The manufacturing processes that take place in our mining operations, as well as in our processing facilities, depend on critical pieces of equipment. This equipment may, on occasion, be out of service because of unanticipated failures. In addition, many of our mines and processing facilities have been in operation for several decades, and the equipment is aged. In the future, we may experience additional material plant shutdowns or periods of reduced production because of equipment failures. Further, remediation of any interruption in production capability may require us to make large capital expenditures that could have a negative effect on our profitability and cash flows. Our business interruption insurance would not cover all of the lost revenues associated with equipment failures. Longer-term business disruptions could result in a loss of customers, which adversely could affect our future sales levels and, therefore, our profitability.
Regarding the impact of unexpected events happening to our suppliers, many of our mines are dependent on one source for electric power and for natural gas. A significant interruption in service from our energy suppliers due to terrorism or sabotage, weather conditions, natural disasters, or any other cause can result in substantial losses that may not be fully recoverable, either from our business interruption insurance or responsible third parties.
We are subject to risks involving operations and sales in multiple countries.
We supply raw materials to the global integrated steel industry with substantial assets located outside of the U.S. We conduct operations in the U.S. and Australia. As such, we are subject to additional risks beyond those relating to our U.S. operations, such as fluctuations in currency exchange rates; potentially adverse tax consequences due to overlapping or differing tax structures; burdens to comply with multiple and potentially conflicting foreign laws and regulations, including export requirements, tariffs, economic sanctions and other barriers, environmental health and safety requirements, and unexpected changes in any of these laws and regulations; the imposition of duties, tariffs, import and export controls and other trade barriers impacting the seaborne iron ore markets; difficulties in staffing and managing multi-national operations; political and economic instability and disruptions, including terrorist attacks; disadvantages of competing against companies from countries that are not subject to U.S. laws and regulations, including the Foreign Corrupt Practices Act; and uncertainties in the enforcement of legal rights and remedies in multiple jurisdictions. If we are unable to manage successfully the risks associated with operating our global business, these risks could have a material adverse effect on our business, results of operations or financial condition.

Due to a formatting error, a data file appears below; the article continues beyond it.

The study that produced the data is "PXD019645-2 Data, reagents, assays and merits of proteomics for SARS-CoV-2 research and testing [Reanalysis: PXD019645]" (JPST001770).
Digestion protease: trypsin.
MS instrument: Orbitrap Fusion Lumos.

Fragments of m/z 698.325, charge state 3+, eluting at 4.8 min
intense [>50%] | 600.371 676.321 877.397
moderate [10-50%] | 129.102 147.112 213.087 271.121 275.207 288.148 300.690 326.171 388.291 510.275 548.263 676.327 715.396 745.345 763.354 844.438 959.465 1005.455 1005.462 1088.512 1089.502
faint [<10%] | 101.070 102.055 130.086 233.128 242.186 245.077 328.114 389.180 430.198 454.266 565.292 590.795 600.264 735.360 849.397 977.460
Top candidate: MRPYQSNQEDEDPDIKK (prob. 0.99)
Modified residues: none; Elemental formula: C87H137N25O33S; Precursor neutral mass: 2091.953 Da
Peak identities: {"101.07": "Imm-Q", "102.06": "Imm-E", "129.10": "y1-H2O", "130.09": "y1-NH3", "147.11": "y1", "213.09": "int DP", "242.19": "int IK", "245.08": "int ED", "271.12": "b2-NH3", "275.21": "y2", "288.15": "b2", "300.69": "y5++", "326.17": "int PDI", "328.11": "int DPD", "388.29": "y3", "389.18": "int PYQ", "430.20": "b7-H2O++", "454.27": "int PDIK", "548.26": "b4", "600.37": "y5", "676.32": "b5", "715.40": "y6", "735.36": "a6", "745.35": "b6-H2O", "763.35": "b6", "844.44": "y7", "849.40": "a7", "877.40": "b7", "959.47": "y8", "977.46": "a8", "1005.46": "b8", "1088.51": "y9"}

Our profitability could be affected adversely by the failure of outside contractors to perform.
Asia Pacific Iron Ore uses contractors to handle many of the operational phases of their mining and processing operations and, therefore, we are subject to the performance of outside companies on key production areas. A failure of any of these contractors to perform in a significant way would result in additional costs for us, which also could affect adversely our production rates and results of operations.
We may not be able to complete divestitures of our non-core assets at acceptable prices or at all.